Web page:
Senate Deputy Majority Leader, Beth Bye, shared how UConn Health saved the life of a loved one.
“The policy is important, but this is personal. A year ago, I did not think my wife would be here today because she’s been sick with cancer. She’s alive today because of UConn,” Bye said.
“This is not all dollars and cents. We want to be a state of innovation, a state that saves lives, a state that is there for our citizens. I want the next person who has her diagnosis today to have her care next year,” Bye said.
Kevin Claffey, the president of UConn Health AAUP, said the cuts would take away access to health care from thousands of patients who depend upon it each year.
“UConn Health is vital to support those patients who have no other option in the state of Connecticut,” Claffey said. “We are fearful that our mission to provide key medical and dental care will be impacted by the proposed budget cuts.”
Bill Garrity, the president of UConn Health Professionals, emphasized the impact the cuts would have on state employees like himself.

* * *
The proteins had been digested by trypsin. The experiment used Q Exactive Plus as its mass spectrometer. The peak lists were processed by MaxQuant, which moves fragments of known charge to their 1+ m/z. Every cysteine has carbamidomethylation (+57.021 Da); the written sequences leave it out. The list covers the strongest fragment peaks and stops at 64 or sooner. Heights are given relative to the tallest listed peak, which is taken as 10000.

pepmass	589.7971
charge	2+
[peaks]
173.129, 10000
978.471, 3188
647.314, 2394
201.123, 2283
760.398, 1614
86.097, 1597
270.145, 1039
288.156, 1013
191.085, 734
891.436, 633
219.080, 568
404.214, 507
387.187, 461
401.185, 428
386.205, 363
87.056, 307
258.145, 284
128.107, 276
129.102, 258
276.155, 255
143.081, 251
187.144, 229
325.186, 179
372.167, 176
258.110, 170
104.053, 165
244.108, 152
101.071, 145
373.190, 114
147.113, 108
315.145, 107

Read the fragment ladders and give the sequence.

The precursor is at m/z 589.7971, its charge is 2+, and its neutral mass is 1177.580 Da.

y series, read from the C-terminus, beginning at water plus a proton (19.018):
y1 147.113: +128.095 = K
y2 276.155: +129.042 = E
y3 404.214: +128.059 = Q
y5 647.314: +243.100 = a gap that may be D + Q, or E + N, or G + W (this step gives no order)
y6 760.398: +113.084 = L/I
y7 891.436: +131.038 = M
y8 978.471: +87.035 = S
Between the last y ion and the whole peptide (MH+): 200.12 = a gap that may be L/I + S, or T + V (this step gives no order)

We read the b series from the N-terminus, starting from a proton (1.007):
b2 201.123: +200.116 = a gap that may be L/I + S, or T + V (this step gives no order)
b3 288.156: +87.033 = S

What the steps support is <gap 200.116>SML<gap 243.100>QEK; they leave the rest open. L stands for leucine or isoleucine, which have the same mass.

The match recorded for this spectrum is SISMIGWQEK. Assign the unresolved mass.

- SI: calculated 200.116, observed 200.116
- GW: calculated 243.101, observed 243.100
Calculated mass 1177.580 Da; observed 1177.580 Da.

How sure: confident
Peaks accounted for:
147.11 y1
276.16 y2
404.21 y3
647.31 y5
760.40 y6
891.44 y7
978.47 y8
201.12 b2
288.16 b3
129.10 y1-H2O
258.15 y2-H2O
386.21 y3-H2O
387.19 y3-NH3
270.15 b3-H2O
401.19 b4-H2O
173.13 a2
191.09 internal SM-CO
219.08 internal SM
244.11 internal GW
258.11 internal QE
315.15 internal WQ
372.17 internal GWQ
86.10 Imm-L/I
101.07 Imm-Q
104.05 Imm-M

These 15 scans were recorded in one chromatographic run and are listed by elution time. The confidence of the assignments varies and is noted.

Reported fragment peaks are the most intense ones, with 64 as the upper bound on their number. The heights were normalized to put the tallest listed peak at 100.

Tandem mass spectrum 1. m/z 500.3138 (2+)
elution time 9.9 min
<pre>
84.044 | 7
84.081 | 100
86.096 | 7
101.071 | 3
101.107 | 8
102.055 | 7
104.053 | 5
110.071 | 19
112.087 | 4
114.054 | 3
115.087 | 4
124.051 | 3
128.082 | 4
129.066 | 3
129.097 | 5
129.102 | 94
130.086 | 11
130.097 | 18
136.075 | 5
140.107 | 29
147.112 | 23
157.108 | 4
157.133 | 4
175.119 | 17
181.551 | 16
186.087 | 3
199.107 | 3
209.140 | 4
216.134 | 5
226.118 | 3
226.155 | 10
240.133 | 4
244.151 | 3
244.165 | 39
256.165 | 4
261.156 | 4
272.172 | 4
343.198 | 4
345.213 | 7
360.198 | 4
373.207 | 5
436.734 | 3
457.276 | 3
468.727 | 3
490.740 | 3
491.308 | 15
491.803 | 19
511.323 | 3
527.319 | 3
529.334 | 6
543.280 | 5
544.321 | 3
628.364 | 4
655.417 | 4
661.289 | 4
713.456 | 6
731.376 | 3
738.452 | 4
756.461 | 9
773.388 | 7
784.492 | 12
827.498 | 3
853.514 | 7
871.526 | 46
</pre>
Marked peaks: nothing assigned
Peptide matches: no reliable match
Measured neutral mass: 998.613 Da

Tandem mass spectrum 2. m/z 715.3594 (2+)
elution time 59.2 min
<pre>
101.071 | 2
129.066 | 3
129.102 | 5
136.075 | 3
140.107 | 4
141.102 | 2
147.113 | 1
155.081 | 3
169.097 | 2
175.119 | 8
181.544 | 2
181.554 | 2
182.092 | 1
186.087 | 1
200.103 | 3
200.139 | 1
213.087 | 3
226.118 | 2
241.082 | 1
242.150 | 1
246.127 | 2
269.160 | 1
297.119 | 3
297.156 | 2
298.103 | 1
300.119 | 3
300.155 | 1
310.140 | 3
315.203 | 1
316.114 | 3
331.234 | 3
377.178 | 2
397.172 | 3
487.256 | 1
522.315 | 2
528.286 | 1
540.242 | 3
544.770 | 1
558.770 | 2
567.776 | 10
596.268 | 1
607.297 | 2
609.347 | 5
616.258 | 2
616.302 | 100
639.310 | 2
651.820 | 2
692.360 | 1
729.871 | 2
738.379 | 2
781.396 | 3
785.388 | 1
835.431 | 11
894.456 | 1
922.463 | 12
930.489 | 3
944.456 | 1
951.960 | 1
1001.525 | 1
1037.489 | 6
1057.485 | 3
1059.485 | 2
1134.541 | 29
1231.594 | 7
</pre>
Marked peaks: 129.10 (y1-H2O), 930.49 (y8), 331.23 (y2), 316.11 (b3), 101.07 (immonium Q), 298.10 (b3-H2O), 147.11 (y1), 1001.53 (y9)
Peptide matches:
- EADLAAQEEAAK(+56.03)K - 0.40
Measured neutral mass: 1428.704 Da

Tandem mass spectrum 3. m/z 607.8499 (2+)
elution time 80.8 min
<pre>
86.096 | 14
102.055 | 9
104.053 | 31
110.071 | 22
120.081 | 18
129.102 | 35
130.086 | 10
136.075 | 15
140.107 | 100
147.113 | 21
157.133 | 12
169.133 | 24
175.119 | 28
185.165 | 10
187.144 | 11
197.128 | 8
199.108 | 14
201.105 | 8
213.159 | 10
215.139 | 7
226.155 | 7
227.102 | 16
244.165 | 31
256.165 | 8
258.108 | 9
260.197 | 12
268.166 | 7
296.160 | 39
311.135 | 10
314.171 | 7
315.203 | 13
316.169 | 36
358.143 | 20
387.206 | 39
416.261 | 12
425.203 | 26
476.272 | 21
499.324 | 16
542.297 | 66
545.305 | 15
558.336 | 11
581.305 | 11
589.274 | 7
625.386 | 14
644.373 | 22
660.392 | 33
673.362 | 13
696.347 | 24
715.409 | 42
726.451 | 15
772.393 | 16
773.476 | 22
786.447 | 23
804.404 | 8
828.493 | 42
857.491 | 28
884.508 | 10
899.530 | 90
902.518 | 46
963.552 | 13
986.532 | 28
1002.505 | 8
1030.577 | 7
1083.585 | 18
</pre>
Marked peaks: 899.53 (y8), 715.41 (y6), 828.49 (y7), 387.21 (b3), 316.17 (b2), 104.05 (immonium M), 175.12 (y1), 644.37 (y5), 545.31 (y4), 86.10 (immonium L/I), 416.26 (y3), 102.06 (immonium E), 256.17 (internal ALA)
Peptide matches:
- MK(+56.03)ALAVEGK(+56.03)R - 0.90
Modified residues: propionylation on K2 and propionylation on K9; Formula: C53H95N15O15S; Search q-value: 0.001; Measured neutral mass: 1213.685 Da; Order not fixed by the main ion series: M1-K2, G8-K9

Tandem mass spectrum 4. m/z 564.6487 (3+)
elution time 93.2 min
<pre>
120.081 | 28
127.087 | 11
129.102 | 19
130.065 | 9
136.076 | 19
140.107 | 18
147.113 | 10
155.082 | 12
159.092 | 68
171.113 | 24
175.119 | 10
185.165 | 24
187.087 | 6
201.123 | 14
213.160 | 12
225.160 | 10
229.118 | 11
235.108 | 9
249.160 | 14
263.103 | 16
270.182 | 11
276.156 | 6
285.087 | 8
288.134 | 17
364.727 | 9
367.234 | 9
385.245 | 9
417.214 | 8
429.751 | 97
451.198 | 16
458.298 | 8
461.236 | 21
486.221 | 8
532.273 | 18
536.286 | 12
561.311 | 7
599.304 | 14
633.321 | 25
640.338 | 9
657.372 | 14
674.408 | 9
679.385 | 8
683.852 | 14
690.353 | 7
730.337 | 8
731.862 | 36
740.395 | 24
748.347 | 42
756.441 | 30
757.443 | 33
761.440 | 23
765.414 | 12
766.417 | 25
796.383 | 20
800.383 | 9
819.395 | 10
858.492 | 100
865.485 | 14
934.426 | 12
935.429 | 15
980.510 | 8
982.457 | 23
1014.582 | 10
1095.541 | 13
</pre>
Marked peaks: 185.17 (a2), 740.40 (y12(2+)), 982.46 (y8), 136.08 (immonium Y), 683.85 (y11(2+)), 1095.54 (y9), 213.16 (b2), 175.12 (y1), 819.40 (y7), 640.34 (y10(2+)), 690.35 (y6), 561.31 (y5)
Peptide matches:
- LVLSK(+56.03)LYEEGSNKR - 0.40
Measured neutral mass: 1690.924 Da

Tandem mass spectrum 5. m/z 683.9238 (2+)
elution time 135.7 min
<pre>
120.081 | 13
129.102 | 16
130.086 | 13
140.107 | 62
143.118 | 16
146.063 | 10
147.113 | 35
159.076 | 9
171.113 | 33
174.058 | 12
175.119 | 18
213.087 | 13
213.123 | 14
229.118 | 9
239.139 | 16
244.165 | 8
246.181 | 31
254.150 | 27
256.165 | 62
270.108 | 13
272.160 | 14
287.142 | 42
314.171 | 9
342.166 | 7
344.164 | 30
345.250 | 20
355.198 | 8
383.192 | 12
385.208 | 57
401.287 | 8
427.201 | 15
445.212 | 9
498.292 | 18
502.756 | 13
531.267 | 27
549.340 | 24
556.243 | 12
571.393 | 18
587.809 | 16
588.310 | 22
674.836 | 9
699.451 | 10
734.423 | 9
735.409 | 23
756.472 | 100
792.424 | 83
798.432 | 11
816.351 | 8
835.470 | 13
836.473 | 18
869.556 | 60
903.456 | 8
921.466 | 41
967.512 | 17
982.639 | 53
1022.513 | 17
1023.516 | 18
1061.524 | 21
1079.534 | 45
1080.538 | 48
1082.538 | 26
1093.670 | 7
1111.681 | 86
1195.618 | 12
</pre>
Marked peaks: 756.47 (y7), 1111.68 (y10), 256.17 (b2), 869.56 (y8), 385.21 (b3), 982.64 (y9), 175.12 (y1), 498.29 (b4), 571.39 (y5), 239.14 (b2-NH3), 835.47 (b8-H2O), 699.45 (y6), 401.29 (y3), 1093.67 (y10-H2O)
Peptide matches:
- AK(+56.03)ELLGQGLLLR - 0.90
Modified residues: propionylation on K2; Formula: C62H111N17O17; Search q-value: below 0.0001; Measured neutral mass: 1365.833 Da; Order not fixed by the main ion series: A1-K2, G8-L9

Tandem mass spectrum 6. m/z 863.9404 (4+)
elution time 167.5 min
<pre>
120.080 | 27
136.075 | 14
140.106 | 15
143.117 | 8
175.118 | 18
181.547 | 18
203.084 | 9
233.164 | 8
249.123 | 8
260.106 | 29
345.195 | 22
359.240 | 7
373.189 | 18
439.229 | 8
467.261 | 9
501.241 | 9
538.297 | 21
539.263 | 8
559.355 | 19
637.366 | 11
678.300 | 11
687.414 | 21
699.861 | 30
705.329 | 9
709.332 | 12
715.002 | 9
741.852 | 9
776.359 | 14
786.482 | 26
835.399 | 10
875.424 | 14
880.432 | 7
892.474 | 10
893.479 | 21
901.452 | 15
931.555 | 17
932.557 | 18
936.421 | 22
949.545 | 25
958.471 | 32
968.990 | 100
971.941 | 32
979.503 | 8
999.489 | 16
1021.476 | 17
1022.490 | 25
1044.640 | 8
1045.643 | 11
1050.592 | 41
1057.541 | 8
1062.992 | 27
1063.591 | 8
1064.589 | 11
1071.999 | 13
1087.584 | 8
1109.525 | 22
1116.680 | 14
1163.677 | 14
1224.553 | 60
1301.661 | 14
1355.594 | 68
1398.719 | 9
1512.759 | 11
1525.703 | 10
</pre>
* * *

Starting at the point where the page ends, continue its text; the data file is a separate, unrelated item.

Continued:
“Do not attack the state employees who have worked their adult lives to provide for their families.” Garrity said, “This budget or anything like it, will tear apart this university and what it has built over the years. It will decimate UConn nation and hurt the economies (of the towns) where we all live. All of us deserve better than this.”
Mike White, the president of UConn Professional Employees Association, talked about the significant economic contributions the university makes to the state.
“We cannot rip away one of the largest economic drivers in the state, it all needs to stop,” White said. “For the good of three million people in this state, we need to find a different path to a successful budget.”
After the conclusion of the rally, those gathered flocked to fill the halls of the Legislative Office Building to lobby their legislators.
Tom Bontly, the president of UConn Chapter of the American Association of University Professors, urged legislators to spare UConn from the devastating cuts in his speech at the rally.
“What does this budget do? It torpedoes Connecticut’s flagship university,” Bontly said. “Please do not let your great state university become a casualty of partisan warfare.”
Those who gathered wrote petitions to their legislators who voted for the budget.
“I wouldn’t have been able to live with myself if these budget cuts happen and I just sat back and didn’t do anything,” Daniel Connolly, a third-semester communications major said. “I hope Gov. Malloy vetoes it, but the Republicans and Democrats who voted for it need to understand these cuts aren’t acceptable and we won’t sit back and take it.”